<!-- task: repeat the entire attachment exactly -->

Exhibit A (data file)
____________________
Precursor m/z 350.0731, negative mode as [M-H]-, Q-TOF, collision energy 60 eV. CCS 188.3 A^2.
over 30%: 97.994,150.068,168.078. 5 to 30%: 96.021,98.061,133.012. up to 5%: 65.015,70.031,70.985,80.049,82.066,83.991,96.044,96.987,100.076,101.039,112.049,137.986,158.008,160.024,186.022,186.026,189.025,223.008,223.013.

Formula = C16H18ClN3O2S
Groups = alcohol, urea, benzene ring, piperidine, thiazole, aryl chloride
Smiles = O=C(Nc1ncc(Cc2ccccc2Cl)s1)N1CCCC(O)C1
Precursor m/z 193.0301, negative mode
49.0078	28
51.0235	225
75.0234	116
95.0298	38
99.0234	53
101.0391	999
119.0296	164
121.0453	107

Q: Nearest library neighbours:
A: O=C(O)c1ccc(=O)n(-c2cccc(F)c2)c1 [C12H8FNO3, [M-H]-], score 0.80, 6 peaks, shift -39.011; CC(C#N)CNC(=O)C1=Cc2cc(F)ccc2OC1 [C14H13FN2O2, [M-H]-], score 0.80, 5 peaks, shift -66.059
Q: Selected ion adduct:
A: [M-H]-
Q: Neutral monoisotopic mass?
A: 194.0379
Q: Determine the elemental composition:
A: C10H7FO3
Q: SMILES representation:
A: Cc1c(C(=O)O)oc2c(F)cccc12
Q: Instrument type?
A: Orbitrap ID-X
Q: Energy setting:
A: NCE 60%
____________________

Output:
Precursor m/z 350.0731, negative mode as [M-H]-, Q-TOF, collision energy 60 eV. CCS 188.3 A^2.
over 30%: 97.994,150.068,168.078. 5 to 30%: 96.021,98.061,133.012. up to 5%: 65.015,70.031,70.985,80.049,82.066,83.991,96.044,96.987,100.076,101.039,112.049,137.986,158.008,160.024,186.022,186.026,189.025,223.008,223.013.

Formula = C16H18ClN3O2S
Groups = alcohol, urea, benzene ring, piperidine, thiazole, aryl chloride
Smiles = O=C(Nc1ncc(Cc2ccccc2Cl)s1)N1CCCC(O)C1
Precursor m/z 193.0301, negative mode
49.0078	28
51.0235	225
75.0234	116
95.0298	38
99.0234	53
101.0391	999
119.0296	164
121.0453	107

Q: Nearest library neighbours:
A: O=C(O)c1ccc(=O)n(-c2cccc(F)c2)c1 [C12H8FNO3, [M-H]-], score 0.80, 6 peaks, shift -39.011; CC(C#N)CNC(=O)C1=Cc2cc(F)ccc2OC1 [C14H13FN2O2, [M-H]-], score 0.80, 5 peaks, shift -66.059
Q: Selected ion adduct:
A: [M-H]-
Q: Neutral monoisotopic mass?
A: 194.0379
Q: Determine the elemental composition:
A: C10H7FO3
Q: SMILES representation:
A: Cc1c(C(=O)O)oc2c(F)cccc12
Q: Instrument type?
A: Orbitrap ID-X
Q: Energy setting:
A: NCE 60%